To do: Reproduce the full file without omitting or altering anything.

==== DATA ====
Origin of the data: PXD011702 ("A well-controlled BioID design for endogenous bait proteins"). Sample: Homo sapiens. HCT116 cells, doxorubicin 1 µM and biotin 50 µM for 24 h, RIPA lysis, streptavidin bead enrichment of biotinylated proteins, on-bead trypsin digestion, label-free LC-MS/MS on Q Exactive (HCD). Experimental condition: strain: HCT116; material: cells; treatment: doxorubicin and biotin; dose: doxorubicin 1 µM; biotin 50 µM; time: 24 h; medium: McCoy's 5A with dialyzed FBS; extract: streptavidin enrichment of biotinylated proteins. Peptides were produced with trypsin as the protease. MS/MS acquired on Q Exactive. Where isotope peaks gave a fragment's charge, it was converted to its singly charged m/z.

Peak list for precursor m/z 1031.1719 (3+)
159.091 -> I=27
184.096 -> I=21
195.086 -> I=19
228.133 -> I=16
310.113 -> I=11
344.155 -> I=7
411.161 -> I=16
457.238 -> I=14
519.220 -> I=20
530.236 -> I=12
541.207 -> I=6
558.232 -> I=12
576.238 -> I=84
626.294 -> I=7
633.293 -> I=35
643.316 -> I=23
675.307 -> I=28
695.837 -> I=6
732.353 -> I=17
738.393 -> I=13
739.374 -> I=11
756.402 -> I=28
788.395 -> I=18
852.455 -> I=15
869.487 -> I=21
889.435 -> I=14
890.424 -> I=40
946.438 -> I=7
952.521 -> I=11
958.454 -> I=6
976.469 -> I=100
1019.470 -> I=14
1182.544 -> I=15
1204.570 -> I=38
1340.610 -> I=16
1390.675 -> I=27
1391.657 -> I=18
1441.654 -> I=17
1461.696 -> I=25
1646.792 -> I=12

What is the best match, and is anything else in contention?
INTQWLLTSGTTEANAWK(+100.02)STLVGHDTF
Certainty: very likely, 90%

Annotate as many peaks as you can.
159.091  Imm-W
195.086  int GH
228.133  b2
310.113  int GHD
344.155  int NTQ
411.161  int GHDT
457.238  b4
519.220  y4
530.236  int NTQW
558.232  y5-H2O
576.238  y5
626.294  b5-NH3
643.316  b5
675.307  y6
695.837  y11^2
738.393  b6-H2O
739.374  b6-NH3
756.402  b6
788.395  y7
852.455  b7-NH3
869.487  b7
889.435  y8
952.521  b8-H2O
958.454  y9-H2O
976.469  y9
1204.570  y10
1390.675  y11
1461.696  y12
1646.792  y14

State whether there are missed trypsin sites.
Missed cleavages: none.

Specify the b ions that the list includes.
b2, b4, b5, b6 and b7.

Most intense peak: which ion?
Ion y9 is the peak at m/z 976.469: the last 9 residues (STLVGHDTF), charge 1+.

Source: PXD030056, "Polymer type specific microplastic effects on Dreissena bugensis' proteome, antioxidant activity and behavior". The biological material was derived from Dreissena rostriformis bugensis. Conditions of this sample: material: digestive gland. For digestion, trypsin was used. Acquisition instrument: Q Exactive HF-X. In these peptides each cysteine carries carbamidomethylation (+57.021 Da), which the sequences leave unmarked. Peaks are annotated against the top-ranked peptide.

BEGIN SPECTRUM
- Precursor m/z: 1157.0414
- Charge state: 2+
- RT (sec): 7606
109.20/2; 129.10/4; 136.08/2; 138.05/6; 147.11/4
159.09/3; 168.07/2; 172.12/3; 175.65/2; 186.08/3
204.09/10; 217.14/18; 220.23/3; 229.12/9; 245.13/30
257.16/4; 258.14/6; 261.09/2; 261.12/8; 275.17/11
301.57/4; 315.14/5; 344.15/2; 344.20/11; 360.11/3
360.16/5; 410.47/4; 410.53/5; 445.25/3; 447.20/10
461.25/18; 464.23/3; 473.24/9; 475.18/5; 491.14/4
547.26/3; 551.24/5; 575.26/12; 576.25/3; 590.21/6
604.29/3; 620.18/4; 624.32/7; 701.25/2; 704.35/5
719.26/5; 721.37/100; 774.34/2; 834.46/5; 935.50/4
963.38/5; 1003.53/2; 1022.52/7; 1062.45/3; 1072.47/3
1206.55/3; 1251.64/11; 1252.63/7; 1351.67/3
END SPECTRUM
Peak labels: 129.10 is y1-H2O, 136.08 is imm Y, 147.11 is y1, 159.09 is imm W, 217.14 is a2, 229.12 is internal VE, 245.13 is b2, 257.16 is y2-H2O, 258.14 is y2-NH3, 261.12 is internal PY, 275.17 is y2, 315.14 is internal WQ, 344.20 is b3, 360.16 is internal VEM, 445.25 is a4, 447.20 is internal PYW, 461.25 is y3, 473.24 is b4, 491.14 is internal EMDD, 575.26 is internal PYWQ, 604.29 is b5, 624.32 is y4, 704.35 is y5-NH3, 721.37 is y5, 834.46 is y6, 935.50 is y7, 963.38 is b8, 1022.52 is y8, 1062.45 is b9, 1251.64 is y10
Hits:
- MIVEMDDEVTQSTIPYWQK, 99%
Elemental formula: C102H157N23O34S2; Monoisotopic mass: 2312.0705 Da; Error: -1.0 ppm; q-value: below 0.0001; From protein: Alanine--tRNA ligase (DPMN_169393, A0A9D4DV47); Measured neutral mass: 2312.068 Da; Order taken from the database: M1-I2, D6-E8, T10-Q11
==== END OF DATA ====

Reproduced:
Origin of the data: PXD011702 ("A well-controlled BioID design for endogenous bait proteins"). Sample: Homo sapiens. HCT116 cells, doxorubicin 1 µM and biotin 50 µM for 24 h, RIPA lysis, streptavidin bead enrichment of biotinylated proteins, on-bead trypsin digestion, label-free LC-MS/MS on Q Exactive (HCD). Experimental condition: strain: HCT116; material: cells; treatment: doxorubicin and biotin; dose: doxorubicin 1 µM; biotin 50 µM; time: 24 h; medium: McCoy's 5A with dialyzed FBS; extract: streptavidin enrichment of biotinylated proteins. Peptides were produced with trypsin as the protease. MS/MS acquired on Q Exactive. Where isotope peaks gave a fragment's charge, it was converted to its singly charged m/z.

Peak list for precursor m/z 1031.1719 (3+)
159.091 -> I=27
184.096 -> I=21
195.086 -> I=19
228.133 -> I=16
310.113 -> I=11
344.155 -> I=7
411.161 -> I=16
457.238 -> I=14
519.220 -> I=20
530.236 -> I=12
541.207 -> I=6
558.232 -> I=12
576.238 -> I=84
626.294 -> I=7
633.293 -> I=35
643.316 -> I=23
675.307 -> I=28
695.837 -> I=6
732.353 -> I=17
738.393 -> I=13
739.374 -> I=11
756.402 -> I=28
788.395 -> I=18
852.455 -> I=15
869.487 -> I=21
889.435 -> I=14
890.424 -> I=40
946.438 -> I=7
952.521 -> I=11
958.454 -> I=6
976.469 -> I=100
1019.470 -> I=14
1182.544 -> I=15
1204.570 -> I=38
1340.610 -> I=16
1390.675 -> I=27
1391.657 -> I=18
1441.654 -> I=17
1461.696 -> I=25
1646.792 -> I=12

What is the best match, and is anything else in contention?
INTQWLLTSGTTEANAWK(+100.02)STLVGHDTF
Certainty: very likely, 90%

Annotate as many peaks as you can.
159.091  Imm-W
195.086  int GH
228.133  b2
310.113  int GHD
344.155  int NTQ
411.161  int GHDT
457.238  b4
519.220  y4
530.236  int NTQW
558.232  y5-H2O
576.238  y5
626.294  b5-NH3
643.316  b5
675.307  y6
695.837  y11^2
738.393  b6-H2O
739.374  b6-NH3
756.402  b6
788.395  y7
852.455  b7-NH3
869.487  b7
889.435  y8
952.521  b8-H2O
958.454  y9-H2O
976.469  y9
1204.570  y10
1390.675  y11
1461.696  y12
1646.792  y14

State whether there are missed trypsin sites.
Missed cleavages: none.

Specify the b ions that the list includes.
b2, b4, b5, b6 and b7.

Most intense peak: which ion?
Ion y9 is the peak at m/z 976.469: the last 9 residues (STLVGHDTF), charge 1+.

Source: PXD030056, "Polymer type specific microplastic effects on Dreissena bugensis' proteome, antioxidant activity and behavior". The biological material was derived from Dreissena rostriformis bugensis. Conditions of this sample: material: digestive gland. For digestion, trypsin was used. Acquisition instrument: Q Exactive HF-X. In these peptides each cysteine carries carbamidomethylation (+57.021 Da), which the sequences leave unmarked. Peaks are annotated against the top-ranked peptide.

BEGIN SPECTRUM
- Precursor m/z: 1157.0414
- Charge state: 2+
- RT (sec): 7606
109.20/2; 129.10/4; 136.08/2; 138.05/6; 147.11/4
159.09/3; 168.07/2; 172.12/3; 175.65/2; 186.08/3
204.09/10; 217.14/18; 220.23/3; 229.12/9; 245.13/30
257.16/4; 258.14/6; 261.09/2; 261.12/8; 275.17/11
301.57/4; 315.14/5; 344.15/2; 344.20/11; 360.11/3
360.16/5; 410.47/4; 410.53/5; 445.25/3; 447.20/10
461.25/18; 464.23/3; 473.24/9; 475.18/5; 491.14/4
547.26/3; 551.24/5; 575.26/12; 576.25/3; 590.21/6
604.29/3; 620.18/4; 624.32/7; 701.25/2; 704.35/5
719.26/5; 721.37/100; 774.34/2; 834.46/5; 935.50/4
963.38/5; 1003.53/2; 1022.52/7; 1062.45/3; 1072.47/3
1206.55/3; 1251.64/11; 1252.63/7; 1351.67/3
END SPECTRUM
Peak labels: 129.10 is y1-H2O, 136.08 is imm Y, 147.11 is y1, 159.09 is imm W, 217.14 is a2, 229.12 is internal VE, 245.13 is b2, 257.16 is y2-H2O, 258.14 is y2-NH3, 261.12 is internal PY, 275.17 is y2, 315.14 is internal WQ, 344.20 is b3, 360.16 is internal VEM, 445.25 is a4, 447.20 is internal PYW, 461.25 is y3, 473.24 is b4, 491.14 is internal EMDD, 575.26 is internal PYWQ, 604.29 is b5, 624.32 is y4, 704.35 is y5-NH3, 721.37 is y5, 834.46 is y6, 935.50 is y7, 963.38 is b8, 1022.52 is y8, 1062.45 is b9, 1251.64 is y10
Hits:
- MIVEMDDEVTQSTIPYWQK, 99%
Elemental formula: C102H157N23O34S2; Monoisotopic mass: 2312.0705 Da; Error: -1.0 ppm; q-value: below 0.0001; From protein: Alanine--tRNA ligase (DPMN_169393, A0A9D4DV47); Measured neutral mass: 2312.068 Da; Order taken from the database: M1-I2, D6-E8, T10-Q11